Pyroxferroite inosilicate mineral

Pyroxferroite (Fe2+,Ca)SiO3 is a single chain inosilicate. It is mostly composed of iron, silicon and oxygen, with smaller fractions of calcium and several other metals. Together with armalcolite and tranquillityite, it is one of the three minerals which were discovered on the Moon. It was then found in Lunar and Martian meteorites as well as a mineral in the Earth's crust. Pyroxferroite can also be produced by annealing synthetic clinopyroxene at high pressures and temperatures. The mineral is metastable and gradually decomposes at ambient conditions, but this process can take billions of years.

Alite is an impure form of tricalcium silicate, Ca3SiO5, sometimes formulated as 3CaO·SiO2 (C3S in cement chemist notation, CCN) with typically 3-4% of substituent oxides. It is the major, and characteristic, mineral phase in Portland cement. The name was given by Törneborn in 1897 to a crystal identified in microscopic investigation of Portland cement. Alite is a name in common use in the cement industry, but it is very rare in nature (known as hatrurite).

Filler (materials)

Filler materials are particles added to resin or binders that can improve specific properties, make the product cheaper or a mixture of both. The two largest segments for filler material use is elastomers and plastics. Worldwide, more than 53 million tons of fillers are used every year in different application areas, such as paper, plastics, rubber, paints, coatings, adhesives and sealants. As such, fillers, produced by more than 700 companies, rank among the world's major raw materials and are contained in a variety of goods for daily consumer needs. The top filler materials used are ground calcium carbonate (GCC), precipitated calcium carbonate (PCC), kaolin, talc, and carbon black. Filler materials can affect the tensile strength, toughness, heat resistance, color, clarity etc. A good example of this is the addition of talc to polypropylene. Most of the filler materials used in plastics are mineral or glass based filler materials. There are two main subgroups of filler materials: particulates and fibers. Particulates are small particles of filler which are mixed in the matrix where size and aspect ratio are important. Fibers are small circular strands that can be very long and have very high aspect ratios.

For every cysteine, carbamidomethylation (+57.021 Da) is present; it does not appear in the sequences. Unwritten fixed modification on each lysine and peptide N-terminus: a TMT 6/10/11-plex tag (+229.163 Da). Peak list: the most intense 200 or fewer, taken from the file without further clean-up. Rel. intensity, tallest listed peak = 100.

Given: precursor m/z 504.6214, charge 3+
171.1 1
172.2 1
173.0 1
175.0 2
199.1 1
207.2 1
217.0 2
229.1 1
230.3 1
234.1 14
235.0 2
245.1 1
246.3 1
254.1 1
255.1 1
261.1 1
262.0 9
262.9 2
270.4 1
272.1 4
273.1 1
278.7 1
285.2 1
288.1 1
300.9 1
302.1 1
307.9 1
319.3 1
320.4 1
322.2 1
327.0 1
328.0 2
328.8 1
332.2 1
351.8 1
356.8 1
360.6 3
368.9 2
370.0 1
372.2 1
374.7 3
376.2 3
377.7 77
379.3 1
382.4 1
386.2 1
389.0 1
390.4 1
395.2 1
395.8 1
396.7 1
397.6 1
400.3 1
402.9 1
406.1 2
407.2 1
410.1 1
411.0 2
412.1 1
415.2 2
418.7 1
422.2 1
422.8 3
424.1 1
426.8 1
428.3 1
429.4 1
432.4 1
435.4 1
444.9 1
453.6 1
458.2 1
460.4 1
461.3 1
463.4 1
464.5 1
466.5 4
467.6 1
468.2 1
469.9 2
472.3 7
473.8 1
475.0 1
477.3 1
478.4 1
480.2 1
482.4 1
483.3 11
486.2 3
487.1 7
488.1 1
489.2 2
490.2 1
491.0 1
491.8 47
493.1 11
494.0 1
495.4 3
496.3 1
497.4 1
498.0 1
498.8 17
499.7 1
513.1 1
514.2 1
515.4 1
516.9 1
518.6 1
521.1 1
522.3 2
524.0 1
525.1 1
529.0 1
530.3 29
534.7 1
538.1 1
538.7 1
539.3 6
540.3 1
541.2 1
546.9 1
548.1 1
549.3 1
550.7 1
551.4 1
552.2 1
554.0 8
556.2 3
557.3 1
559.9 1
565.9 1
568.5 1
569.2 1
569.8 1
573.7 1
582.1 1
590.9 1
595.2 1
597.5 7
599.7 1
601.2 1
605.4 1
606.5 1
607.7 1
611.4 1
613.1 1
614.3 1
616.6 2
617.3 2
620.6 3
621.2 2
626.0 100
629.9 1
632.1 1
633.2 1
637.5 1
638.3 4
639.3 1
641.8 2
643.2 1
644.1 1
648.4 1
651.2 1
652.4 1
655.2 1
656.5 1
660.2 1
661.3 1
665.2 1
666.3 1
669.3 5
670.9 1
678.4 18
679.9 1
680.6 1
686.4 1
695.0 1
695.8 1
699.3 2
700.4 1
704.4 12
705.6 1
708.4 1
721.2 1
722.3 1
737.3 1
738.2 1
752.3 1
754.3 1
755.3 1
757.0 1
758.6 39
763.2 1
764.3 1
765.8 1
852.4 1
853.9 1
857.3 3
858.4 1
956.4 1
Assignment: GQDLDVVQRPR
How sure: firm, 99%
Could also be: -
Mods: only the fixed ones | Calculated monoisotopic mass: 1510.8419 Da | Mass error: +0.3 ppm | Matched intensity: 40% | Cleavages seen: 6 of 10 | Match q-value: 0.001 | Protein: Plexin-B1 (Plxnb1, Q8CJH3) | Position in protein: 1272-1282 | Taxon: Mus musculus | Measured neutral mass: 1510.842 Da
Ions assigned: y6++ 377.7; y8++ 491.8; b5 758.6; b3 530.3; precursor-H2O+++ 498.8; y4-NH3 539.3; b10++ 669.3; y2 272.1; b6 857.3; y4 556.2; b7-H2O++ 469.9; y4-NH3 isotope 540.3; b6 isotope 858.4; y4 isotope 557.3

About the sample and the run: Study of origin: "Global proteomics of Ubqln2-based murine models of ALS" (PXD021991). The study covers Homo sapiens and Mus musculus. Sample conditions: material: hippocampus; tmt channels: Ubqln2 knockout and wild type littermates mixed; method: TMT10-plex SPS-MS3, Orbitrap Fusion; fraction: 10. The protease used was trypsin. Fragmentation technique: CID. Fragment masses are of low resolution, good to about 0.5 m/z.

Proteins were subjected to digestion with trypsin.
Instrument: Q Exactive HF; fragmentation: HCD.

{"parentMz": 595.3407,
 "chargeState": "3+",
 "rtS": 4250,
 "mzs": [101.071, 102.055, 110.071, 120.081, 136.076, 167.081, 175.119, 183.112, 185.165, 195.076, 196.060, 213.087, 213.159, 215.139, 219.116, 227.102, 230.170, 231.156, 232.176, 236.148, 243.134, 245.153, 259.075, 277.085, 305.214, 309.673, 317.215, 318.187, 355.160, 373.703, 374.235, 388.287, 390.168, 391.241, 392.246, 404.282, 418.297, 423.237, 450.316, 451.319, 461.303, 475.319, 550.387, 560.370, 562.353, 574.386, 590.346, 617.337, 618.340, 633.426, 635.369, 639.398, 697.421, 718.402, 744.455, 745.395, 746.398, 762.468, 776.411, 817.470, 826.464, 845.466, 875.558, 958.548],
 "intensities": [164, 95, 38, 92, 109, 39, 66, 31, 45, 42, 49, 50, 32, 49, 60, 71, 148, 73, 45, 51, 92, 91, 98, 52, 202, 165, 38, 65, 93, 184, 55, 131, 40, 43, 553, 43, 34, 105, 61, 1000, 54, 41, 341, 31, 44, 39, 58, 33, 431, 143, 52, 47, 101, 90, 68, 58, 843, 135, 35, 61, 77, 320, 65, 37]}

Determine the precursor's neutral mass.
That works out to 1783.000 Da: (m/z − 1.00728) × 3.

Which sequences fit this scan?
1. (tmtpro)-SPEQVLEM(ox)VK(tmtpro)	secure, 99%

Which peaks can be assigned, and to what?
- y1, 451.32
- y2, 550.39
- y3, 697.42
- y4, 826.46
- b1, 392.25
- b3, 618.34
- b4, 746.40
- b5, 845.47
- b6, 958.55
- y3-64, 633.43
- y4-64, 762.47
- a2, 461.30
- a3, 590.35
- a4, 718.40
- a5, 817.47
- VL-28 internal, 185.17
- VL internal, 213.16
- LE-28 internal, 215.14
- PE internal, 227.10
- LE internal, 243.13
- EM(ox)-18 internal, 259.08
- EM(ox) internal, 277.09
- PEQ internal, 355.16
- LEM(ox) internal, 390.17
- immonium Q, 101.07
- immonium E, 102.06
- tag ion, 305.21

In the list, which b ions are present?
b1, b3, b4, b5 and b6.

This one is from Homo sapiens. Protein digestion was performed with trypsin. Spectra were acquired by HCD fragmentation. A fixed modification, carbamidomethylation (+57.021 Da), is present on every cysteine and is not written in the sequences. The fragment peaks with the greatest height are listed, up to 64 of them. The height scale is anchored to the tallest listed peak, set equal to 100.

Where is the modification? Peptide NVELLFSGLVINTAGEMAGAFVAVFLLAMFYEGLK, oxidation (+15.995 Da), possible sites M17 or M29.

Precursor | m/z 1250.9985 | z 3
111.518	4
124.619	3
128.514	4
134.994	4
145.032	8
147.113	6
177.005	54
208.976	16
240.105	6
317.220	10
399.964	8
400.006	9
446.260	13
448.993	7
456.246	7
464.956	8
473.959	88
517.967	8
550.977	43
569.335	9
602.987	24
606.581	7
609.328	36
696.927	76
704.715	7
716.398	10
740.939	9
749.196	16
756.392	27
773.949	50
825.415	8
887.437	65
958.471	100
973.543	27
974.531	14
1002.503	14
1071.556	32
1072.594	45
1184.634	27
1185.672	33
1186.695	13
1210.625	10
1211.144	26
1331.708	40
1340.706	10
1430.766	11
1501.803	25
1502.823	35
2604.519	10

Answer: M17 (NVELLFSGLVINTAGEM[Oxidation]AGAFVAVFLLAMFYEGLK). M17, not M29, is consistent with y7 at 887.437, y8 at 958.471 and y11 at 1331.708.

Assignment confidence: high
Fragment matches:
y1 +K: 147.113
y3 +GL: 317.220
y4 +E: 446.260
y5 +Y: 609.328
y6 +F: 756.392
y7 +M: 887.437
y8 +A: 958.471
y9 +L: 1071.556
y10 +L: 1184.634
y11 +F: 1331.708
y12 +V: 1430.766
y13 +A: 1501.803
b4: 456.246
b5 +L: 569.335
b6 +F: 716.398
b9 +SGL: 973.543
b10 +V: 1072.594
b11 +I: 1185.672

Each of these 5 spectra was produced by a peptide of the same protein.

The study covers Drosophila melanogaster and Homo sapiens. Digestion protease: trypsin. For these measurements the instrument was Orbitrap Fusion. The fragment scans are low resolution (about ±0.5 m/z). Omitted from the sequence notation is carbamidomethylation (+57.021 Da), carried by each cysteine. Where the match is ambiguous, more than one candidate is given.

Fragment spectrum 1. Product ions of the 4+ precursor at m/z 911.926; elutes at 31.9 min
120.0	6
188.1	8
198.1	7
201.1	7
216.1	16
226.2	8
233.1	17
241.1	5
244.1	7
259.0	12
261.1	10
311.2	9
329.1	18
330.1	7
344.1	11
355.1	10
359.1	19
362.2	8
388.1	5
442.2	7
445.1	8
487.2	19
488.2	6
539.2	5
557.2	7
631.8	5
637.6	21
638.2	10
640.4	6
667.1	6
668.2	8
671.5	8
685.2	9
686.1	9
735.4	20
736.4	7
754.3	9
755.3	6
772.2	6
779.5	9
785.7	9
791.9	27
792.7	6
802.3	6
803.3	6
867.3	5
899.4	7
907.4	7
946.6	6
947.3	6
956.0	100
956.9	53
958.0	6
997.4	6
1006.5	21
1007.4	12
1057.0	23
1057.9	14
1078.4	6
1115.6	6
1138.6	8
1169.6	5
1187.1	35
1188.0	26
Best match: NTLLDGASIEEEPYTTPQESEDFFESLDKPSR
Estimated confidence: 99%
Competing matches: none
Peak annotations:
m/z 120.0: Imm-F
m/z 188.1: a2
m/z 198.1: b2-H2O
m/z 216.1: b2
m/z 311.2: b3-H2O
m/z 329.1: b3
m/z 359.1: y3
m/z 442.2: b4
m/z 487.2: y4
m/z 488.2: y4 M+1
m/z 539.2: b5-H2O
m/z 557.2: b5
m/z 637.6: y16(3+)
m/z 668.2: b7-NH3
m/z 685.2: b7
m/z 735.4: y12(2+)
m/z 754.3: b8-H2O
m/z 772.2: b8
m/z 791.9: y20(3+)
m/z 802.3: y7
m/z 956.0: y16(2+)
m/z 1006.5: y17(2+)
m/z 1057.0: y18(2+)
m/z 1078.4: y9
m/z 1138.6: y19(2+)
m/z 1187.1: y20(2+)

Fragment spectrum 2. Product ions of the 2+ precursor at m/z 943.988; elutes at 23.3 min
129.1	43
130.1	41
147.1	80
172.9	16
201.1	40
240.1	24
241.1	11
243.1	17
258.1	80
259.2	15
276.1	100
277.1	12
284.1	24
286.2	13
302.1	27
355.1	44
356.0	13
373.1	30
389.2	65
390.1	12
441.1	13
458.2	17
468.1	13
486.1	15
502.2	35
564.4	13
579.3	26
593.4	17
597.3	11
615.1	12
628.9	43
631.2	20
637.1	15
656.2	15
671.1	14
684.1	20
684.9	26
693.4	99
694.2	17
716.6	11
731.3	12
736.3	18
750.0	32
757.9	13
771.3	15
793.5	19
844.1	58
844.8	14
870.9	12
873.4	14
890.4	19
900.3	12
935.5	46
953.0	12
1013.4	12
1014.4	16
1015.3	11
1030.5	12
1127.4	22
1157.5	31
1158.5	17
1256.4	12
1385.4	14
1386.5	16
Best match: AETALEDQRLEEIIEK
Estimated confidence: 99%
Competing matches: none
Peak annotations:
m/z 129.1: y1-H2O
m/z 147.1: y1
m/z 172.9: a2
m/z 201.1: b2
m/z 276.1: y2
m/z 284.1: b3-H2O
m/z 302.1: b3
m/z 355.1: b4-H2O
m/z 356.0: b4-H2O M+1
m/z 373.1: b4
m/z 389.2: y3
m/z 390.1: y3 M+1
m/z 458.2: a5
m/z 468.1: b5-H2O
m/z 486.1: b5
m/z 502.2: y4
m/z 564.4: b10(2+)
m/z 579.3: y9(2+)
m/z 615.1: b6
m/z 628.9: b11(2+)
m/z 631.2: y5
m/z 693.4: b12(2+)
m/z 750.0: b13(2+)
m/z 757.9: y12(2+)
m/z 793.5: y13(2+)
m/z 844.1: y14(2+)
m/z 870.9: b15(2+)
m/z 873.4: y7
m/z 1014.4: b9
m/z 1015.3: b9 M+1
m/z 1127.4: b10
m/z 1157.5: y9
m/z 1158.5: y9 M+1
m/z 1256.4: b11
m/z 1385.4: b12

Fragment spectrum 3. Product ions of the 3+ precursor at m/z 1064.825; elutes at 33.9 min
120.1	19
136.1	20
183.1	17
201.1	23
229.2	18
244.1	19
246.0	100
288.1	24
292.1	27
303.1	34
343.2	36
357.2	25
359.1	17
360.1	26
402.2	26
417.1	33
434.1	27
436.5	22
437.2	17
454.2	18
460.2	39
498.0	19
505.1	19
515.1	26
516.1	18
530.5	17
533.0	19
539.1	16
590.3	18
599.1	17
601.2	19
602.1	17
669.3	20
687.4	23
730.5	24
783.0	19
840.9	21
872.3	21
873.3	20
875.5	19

Calcium silicate hydrate is the main product of the hydration of Portland cement and is primarily responsible for the strength in cement based materials.

Bustamite single chain inosilicate mineral

Bustamite is a calcium manganese inosilicate (chain silicate) and a member of the wollastonite group. Magnesium, zinc and iron are common impurities substituting for manganese. Bustamite is the high-temperature polymorph of CaMnSi2O6 and johannsenite is the low temperature polymorph. The inversion takes place at 830 °C (1,530 °F), but may be very slow.
Bustamite could be confused with light-colored rhodonite or pyroxmangite, but both these minerals are biaxial (+) whereas bustamite is biaxial (-).

Cuspidine is a fluorine bearing calcium silicate mineral (sorosilicate) with formula: Ca4(Si2O7)(F,OH)2. Cuspidine crystallizes in the monoclinic crystal system and occurs as acicular to spear shaped pale red to light brown crystals. It is a member of the wöhlerite group.

Dorrite is a silicate mineral that is isostructural to the aenigmatite group. Although it is most chemically similar to the mineral rhönite [Ca2Mg5Ti(Al2Si4)O20], the lack of titanium (Ti) and presence of Fe3+ influenced dorrite's independence. Dorrite is named for Dr. John (Jack) A. Dorr, a late professor at the University of Michigan that researched in outcrops where dorrite was found in 1982. This mineral is sub-metallic resembling colors of brownish-black, dark brown, to reddish brown.

References

PD-icon.svg This article incorporates public domain material  from the  United States Geological Survey document:  "Wollastonite". 

  1. Wollastonite, Mindat
  2. Wollastonite, Webmineral
  3. Wollastonite, Handbook of Mineralogy
  4. American Mineralogist, V. 79, pp. 134-144, 1994
  5. William Alexander Deer; Robert Andrew Howie; J. Zussman (1992). An introduction to the rock-forming minerals . Longman Scientific & Technical. ISBN   978-0-470-21809-9.
  6. 1 2 3 Wollastonite, USGS Mineral Commodity Summaries 2017
  7. 1 2 3 Robert L. Virta Wollastonite, USGS 2009 Minerals Yearbook (October 2010)
  8. 1 2 3 4 5 Deer, Howie and Zussman. Rock Forming Minerals; Single Chain Silicates, Vol. 2A, Second Edition, London, The Geological Society, 1997.
  9. 1 2 Andrews, R. W. Wollastonite. London, Her Majesty's Stationery Office, 1970.
  10. Buerger, M. J. (1961). "The crystal structures of wollastonite and pectolite". Proceedings of the National Academy of Sciences. 47 (12): 1884–1888. Bibcode:1961PNAS...47.1884B. doi:10.1073/pnas.47.12.1884. JSTOR   71064. PMC   223235 Lock-green.svg.
  11. Benmore, C.J.; et al. (2010). "Temperature-dependent structural heterogeneity in calcium silicate liquids". Phys. Rev. B (82): 224202. Bibcode:2010PhRvB..82v4202B. doi:10.1103/PhysRevB.82.224202.
  12. Skinner, L.B.; et al. (2012). "Structure of Molten CaSiO3: Neutron Diffraction Isotope Substitution with Aerodynamic Levitation and Molecular Dynamics Study". J. Phys. Chem. B. 116 (45): 13439–13447. doi:10.1021/jp3066019.
  13. Eckersley, M.C.; et al. (1988). "Structural ordering in a calcium silicate glass". Nature. 355: 525–527. Bibcode:1988Natur.335..525E. doi:10.1038/335525a0.